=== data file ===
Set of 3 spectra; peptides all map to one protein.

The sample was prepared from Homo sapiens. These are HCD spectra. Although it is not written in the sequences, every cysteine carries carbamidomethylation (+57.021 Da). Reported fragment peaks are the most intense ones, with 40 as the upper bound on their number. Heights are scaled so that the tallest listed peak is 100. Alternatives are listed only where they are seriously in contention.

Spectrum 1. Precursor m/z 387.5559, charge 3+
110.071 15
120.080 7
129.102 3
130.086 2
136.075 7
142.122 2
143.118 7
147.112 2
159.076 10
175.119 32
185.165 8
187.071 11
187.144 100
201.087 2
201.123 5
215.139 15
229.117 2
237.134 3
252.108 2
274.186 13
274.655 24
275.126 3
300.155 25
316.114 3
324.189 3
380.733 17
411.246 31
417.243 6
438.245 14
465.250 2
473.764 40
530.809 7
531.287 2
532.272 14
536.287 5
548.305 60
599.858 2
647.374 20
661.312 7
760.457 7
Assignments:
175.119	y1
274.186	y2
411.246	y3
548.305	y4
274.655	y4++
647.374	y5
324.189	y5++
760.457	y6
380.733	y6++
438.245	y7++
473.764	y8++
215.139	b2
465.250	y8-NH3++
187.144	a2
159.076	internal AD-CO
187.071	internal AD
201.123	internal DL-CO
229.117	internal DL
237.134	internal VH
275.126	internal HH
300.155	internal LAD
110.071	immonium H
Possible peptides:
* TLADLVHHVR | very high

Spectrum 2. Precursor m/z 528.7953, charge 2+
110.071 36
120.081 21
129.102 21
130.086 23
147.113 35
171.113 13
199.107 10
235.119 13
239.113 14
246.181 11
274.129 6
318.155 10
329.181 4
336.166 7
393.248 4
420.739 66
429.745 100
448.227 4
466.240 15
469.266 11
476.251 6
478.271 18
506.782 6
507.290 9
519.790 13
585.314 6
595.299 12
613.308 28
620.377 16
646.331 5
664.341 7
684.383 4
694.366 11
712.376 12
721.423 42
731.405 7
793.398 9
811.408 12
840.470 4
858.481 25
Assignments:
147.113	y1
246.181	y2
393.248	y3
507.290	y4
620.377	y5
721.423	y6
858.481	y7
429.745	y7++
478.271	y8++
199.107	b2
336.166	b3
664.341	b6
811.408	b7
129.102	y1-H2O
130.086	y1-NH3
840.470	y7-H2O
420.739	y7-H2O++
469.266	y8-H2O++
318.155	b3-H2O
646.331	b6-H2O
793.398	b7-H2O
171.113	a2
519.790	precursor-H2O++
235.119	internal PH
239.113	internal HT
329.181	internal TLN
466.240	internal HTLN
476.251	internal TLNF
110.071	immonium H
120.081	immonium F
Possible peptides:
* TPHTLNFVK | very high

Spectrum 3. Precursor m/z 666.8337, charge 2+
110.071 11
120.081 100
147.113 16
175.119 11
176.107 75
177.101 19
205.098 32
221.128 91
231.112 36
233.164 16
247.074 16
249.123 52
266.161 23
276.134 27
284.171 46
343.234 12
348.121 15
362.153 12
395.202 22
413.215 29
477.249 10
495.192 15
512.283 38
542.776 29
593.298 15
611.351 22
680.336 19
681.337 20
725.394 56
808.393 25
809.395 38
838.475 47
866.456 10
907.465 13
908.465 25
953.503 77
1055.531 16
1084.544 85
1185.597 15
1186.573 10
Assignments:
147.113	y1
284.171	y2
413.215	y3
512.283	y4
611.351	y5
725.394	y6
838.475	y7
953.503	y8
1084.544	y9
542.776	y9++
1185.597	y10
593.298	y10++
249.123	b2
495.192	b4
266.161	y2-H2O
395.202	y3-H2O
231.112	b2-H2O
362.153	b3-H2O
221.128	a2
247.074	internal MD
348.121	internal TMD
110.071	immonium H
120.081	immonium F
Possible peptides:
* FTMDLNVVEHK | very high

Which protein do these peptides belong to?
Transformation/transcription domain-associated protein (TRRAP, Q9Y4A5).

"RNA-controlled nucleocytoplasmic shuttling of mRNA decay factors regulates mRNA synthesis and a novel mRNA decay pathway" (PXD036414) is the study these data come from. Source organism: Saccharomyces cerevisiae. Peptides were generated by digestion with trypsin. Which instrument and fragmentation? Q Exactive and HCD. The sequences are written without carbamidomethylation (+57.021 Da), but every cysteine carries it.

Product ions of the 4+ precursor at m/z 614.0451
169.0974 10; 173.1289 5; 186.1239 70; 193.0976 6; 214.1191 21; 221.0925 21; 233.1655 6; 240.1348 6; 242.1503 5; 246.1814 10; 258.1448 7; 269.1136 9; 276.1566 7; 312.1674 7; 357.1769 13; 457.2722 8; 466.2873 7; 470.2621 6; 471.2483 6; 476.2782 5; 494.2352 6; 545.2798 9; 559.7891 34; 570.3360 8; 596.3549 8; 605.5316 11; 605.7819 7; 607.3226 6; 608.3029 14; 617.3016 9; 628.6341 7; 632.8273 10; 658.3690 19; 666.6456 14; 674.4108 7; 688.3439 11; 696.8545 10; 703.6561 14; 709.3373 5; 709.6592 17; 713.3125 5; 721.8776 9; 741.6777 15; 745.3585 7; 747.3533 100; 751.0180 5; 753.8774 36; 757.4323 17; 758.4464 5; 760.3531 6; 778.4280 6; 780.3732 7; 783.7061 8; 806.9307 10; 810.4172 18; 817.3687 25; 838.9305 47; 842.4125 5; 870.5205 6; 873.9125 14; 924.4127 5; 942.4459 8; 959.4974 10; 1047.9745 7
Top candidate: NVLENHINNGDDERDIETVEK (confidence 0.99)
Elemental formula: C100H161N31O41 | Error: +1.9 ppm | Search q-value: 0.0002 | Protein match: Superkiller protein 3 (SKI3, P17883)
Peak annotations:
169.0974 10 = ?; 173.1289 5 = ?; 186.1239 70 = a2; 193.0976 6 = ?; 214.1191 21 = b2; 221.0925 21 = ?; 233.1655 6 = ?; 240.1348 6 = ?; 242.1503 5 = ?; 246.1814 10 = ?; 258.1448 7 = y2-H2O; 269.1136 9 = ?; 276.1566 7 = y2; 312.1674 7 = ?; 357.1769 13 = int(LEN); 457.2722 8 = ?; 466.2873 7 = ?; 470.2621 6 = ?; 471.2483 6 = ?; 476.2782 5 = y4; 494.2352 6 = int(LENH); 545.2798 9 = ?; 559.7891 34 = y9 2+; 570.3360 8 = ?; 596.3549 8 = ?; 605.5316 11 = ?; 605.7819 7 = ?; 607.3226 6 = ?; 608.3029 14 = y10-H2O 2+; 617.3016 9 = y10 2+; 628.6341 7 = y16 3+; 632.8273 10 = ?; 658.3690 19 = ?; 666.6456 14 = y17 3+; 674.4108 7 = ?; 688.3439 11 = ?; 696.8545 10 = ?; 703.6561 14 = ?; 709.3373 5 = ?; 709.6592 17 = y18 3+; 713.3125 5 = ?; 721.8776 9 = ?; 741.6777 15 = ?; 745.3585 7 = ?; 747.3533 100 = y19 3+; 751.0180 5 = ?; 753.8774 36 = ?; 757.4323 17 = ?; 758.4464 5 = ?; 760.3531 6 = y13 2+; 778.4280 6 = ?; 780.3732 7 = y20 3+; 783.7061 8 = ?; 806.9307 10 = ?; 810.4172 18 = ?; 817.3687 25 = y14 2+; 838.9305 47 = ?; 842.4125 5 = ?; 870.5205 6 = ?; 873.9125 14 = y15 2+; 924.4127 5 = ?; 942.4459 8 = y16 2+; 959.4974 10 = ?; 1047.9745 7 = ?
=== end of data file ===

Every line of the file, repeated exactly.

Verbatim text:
Set of 3 spectra; peptides all map to one protein.

The sample was prepared from Homo sapiens. These are HCD spectra. Although it is not written in the sequences, every cysteine carries carbamidomethylation (+57.021 Da). Reported fragment peaks are the most intense ones, with 40 as the upper bound on their number. Heights are scaled so that the tallest listed peak is 100. Alternatives are listed only where they are seriously in contention.

Spectrum 1. Precursor m/z 387.5559, charge 3+
110.071 15
120.080 7
129.102 3
130.086 2
136.075 7
142.122 2
143.118 7
147.112 2
159.076 10
175.119 32
185.165 8
187.071 11
187.144 100
201.087 2
201.123 5
215.139 15
229.117 2
237.134 3
252.108 2
274.186 13
274.655 24
275.126 3
300.155 25
316.114 3
324.189 3
380.733 17
411.246 31
417.243 6
438.245 14
465.250 2
473.764 40
530.809 7
531.287 2
532.272 14
536.287 5
548.305 60
599.858 2
647.374 20
661.312 7
760.457 7
Assignments:
175.119	y1
274.186	y2
411.246	y3
548.305	y4
274.655	y4++
647.374	y5
324.189	y5++
760.457	y6
380.733	y6++
438.245	y7++
473.764	y8++
215.139	b2
465.250	y8-NH3++
187.144	a2
159.076	internal AD-CO
187.071	internal AD
201.123	internal DL-CO
229.117	internal DL
237.134	internal VH
275.126	internal HH
300.155	internal LAD
110.071	immonium H
Possible peptides:
* TLADLVHHVR | very high

Spectrum 2. Precursor m/z 528.7953, charge 2+
110.071 36
120.081 21
129.102 21
130.086 23
147.113 35
171.113 13
199.107 10
235.119 13
239.113 14
246.181 11
274.129 6
318.155 10
329.181 4
336.166 7
393.248 4
420.739 66
429.745 100
448.227 4
466.240 15
469.266 11
476.251 6
478.271 18
506.782 6
507.290 9
519.790 13
585.314 6
595.299 12
613.308 28
620.377 16
646.331 5
664.341 7
684.383 4
694.366 11
712.376 12
721.423 42
731.405 7
793.398 9
811.408 12
840.470 4
858.481 25
Assignments:
147.113	y1
246.181	y2
393.248	y3
507.290	y4
620.377	y5
721.423	y6
858.481	y7
429.745	y7++
478.271	y8++
199.107	b2
336.166	b3
664.341	b6
811.408	b7
129.102	y1-H2O
130.086	y1-NH3
840.470	y7-H2O
420.739	y7-H2O++
469.266	y8-H2O++
318.155	b3-H2O
646.331	b6-H2O
793.398	b7-H2O
171.113	a2
519.790	precursor-H2O++
235.119	internal PH
239.113	internal HT
329.181	internal TLN
466.240	internal HTLN
476.251	internal TLNF
110.071	immonium H
120.081	immonium F
Possible peptides:
* TPHTLNFVK | very high

Spectrum 3. Precursor m/z 666.8337, charge 2+
110.071 11
120.081 100
147.113 16
175.119 11
176.107 75
177.101 19
205.098 32
221.128 91
231.112 36
233.164 16
247.074 16
249.123 52
266.161 23
276.134 27
284.171 46
343.234 12
348.121 15
362.153 12
395.202 22
413.215 29
477.249 10
495.192 15
512.283 38
542.776 29
593.298 15
611.351 22
680.336 19
681.337 20
725.394 56
808.393 25
809.395 38
838.475 47
866.456 10
907.465 13
908.465 25
953.503 77
1055.531 16
1084.544 85
1185.597 15
1186.573 10
Assignments:
147.113	y1
284.171	y2
413.215	y3
512.283	y4
611.351	y5
725.394	y6
838.475	y7
953.503	y8
1084.544	y9
542.776	y9++
1185.597	y10
593.298	y10++
249.123	b2
495.192	b4
266.161	y2-H2O
395.202	y3-H2O
231.112	b2-H2O
362.153	b3-H2O
221.128	a2
247.074	internal MD
348.121	internal TMD
110.071	immonium H
120.081	immonium F
Possible peptides:
* FTMDLNVVEHK | very high

Which protein do these peptides belong to?
Transformation/transcription domain-associated protein (TRRAP, Q9Y4A5).

"RNA-controlled nucleocytoplasmic shuttling of mRNA decay factors regulates mRNA synthesis and a novel mRNA decay pathway" (PXD036414) is the study these data come from. Source organism: Saccharomyces cerevisiae. Peptides were generated by digestion with trypsin. Which instrument and fragmentation? Q Exactive and HCD. The sequences are written without carbamidomethylation (+57.021 Da), but every cysteine carries it.

Product ions of the 4+ precursor at m/z 614.0451
169.0974 10; 173.1289 5; 186.1239 70; 193.0976 6; 214.1191 21; 221.0925 21; 233.1655 6; 240.1348 6; 242.1503 5; 246.1814 10; 258.1448 7; 269.1136 9; 276.1566 7; 312.1674 7; 357.1769 13; 457.2722 8; 466.2873 7; 470.2621 6; 471.2483 6; 476.2782 5; 494.2352 6; 545.2798 9; 559.7891 34; 570.3360 8; 596.3549 8; 605.5316 11; 605.7819 7; 607.3226 6; 608.3029 14; 617.3016 9; 628.6341 7; 632.8273 10; 658.3690 19; 666.6456 14; 674.4108 7; 688.3439 11; 696.8545 10; 703.6561 14; 709.3373 5; 709.6592 17; 713.3125 5; 721.8776 9; 741.6777 15; 745.3585 7; 747.3533 100; 751.0180 5; 753.8774 36; 757.4323 17; 758.4464 5; 760.3531 6; 778.4280 6; 780.3732 7; 783.7061 8; 806.9307 10; 810.4172 18; 817.3687 25; 838.9305 47; 842.4125 5; 870.5205 6; 873.9125 14; 924.4127 5; 942.4459 8; 959.4974 10; 1047.9745 7
Top candidate: NVLENHINNGDDERDIETVEK (confidence 0.99)
Elemental formula: C100H161N31O41 | Error: +1.9 ppm | Search q-value: 0.0002 | Protein match: Superkiller protein 3 (SKI3, P17883)
Peak annotations:
169.0974 10 = ?; 173.1289 5 = ?; 186.1239 70 = a2; 193.0976 6 = ?; 214.1191 21 = b2; 221.0925 21 = ?; 233.1655 6 = ?; 240.1348 6 = ?; 242.1503 5 = ?; 246.1814 10 = ?; 258.1448 7 = y2-H2O; 269.1136 9 = ?; 276.1566 7 = y2; 312.1674 7 = ?; 357.1769 13 = int(LEN); 457.2722 8 = ?; 466.2873 7 = ?; 470.2621 6 = ?; 471.2483 6 = ?; 476.2782 5 = y4; 494.2352 6 = int(LENH); 545.2798 9 = ?; 559.7891 34 = y9 2+; 570.3360 8 = ?; 596.3549 8 = ?; 605.5316 11 = ?; 605.7819 7 = ?; 607.3226 6 = ?; 608.3029 14 = y10-H2O 2+; 617.3016 9 = y10 2+; 628.6341 7 = y16 3+; 632.8273 10 = ?; 658.3690 19 = ?; 666.6456 14 = y17 3+; 674.4108 7 = ?; 688.3439 11 = ?; 696.8545 10 = ?; 703.6561 14 = ?; 709.3373 5 = ?; 709.6592 17 = y18 3+; 713.3125 5 = ?; 721.8776 9 = ?; 741.6777 15 = ?; 745.3585 7 = ?; 747.3533 100 = y19 3+; 751.0180 5 = ?; 753.8774 36 = ?; 757.4323 17 = ?; 758.4464 5 = ?; 760.3531 6 = y13 2+; 778.4280 6 = ?; 780.3732 7 = y20 3+; 783.7061 8 = ?; 806.9307 10 = ?; 810.4172 18 = ?; 817.3687 25 = y14 2+; 838.9305 47 = ?; 842.4125 5 = ?; 870.5205 6 = ?; 873.9125 14 = y15 2+; 924.4127 5 = ?; 942.4459 8 = y16 2+; 959.4974 10 = ?; 1047.9745 7 = ?